Communicating Your Vision

Our page on Creating a Compelling Vision sets out that a powerful vision needs to be:

  • Simple, and easy to communicate: no more than half a page, or 60 seconds of explanation; and
  • Appealing to both emotion and logic: reasonable, but attractive.

A carefully crafted vision, therefore, lends itself to easy communication: it is designed to be easy to remember and pass on, and also to be something that people want to talk about.

Design is therefore an important aspect of communication. Get it right, and many of the communication difficulties will fall away. However, it is important to remember one rule.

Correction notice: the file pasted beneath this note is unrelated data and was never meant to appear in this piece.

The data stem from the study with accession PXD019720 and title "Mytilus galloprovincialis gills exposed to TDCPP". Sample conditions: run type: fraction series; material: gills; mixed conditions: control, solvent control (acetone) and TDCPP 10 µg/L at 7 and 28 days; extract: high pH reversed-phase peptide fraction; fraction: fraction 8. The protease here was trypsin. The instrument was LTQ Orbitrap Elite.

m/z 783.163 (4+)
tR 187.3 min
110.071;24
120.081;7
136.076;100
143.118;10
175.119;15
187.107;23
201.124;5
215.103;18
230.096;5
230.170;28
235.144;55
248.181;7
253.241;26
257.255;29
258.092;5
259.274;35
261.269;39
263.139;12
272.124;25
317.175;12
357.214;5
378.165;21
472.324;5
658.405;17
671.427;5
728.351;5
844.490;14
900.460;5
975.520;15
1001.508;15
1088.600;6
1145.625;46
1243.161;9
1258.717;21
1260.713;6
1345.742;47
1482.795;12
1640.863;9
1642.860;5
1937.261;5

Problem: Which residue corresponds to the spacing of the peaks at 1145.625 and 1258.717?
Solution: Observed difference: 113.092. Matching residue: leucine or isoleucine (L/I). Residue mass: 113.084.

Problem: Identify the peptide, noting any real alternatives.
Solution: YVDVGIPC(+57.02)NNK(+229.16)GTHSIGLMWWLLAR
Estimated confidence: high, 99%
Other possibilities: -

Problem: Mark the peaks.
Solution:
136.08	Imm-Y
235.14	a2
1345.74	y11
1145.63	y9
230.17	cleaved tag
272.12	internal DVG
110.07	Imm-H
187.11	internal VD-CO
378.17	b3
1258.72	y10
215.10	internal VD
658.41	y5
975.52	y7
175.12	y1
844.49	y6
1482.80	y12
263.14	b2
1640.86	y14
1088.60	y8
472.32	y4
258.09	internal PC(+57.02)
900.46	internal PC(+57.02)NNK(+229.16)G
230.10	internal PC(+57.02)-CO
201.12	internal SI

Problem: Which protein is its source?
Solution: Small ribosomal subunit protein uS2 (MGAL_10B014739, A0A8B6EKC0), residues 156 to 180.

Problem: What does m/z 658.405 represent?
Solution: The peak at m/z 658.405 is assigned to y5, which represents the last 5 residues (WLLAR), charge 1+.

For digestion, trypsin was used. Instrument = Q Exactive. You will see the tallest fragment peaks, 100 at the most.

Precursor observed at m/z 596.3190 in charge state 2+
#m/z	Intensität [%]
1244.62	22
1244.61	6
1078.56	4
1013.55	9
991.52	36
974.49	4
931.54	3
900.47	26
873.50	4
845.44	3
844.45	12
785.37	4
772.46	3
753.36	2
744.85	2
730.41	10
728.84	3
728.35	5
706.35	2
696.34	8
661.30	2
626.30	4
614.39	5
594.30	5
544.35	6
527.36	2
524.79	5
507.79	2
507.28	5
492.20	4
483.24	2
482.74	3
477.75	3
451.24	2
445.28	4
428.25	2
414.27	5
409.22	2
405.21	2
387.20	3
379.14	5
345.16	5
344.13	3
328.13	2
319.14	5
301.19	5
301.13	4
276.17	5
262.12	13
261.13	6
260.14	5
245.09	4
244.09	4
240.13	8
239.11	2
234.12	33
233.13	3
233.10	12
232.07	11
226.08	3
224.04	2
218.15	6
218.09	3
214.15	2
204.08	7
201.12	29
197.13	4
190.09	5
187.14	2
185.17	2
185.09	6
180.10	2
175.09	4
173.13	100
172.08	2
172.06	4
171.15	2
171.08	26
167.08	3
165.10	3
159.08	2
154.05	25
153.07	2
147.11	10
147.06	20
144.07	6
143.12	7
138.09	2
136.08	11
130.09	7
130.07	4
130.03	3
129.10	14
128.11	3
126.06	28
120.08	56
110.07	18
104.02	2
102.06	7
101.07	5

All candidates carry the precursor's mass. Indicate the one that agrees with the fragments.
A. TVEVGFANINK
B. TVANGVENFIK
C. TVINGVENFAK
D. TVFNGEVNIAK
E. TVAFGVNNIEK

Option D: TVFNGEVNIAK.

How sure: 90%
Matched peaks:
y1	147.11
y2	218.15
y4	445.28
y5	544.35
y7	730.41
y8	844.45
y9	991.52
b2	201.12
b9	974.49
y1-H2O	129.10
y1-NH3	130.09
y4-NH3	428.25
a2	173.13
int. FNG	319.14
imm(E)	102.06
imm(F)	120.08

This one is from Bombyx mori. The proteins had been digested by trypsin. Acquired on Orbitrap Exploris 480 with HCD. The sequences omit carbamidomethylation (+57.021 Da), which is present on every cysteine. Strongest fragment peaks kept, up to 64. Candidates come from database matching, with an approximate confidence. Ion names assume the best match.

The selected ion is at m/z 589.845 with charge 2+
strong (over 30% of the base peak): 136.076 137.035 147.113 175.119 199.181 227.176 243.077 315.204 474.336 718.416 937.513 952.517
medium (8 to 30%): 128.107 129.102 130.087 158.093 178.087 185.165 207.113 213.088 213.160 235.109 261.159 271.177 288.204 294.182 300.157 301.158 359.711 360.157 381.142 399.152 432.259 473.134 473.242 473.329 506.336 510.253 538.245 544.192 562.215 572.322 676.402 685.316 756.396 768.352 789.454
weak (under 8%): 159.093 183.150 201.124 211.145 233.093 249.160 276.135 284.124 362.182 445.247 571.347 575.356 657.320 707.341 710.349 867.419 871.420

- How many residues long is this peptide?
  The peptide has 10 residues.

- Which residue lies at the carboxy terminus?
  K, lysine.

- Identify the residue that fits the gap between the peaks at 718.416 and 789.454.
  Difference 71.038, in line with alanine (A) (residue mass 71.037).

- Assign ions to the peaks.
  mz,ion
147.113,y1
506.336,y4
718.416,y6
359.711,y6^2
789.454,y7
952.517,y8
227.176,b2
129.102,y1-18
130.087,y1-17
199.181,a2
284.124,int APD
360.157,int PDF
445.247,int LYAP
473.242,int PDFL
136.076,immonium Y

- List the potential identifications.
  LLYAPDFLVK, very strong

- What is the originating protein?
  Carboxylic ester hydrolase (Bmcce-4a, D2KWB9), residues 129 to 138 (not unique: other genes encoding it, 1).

The Most Important Rule of Vision Communication


It is impossible to over-communicate your vision.

Leaders need to talk about and communicate their vision constantly.

This is one reason why you really need to be passionate about it: you are going to talk about it a lot, and you need to be able to stay enthusiastic. If you’re not that interested, nobody else will be either.

Some leaders fall into the trap of explaining their vision at a launch event, and assuming that everyone has now ‘got it’.

You can be confident that half the people in the room won’t have heard you: they will have been thinking about lunch, or their children, or a problem in the office. But even those who have heard you will take convincing. If they don’t hear about your vision again, they will either forget about it, or assume that you didn’t mean it.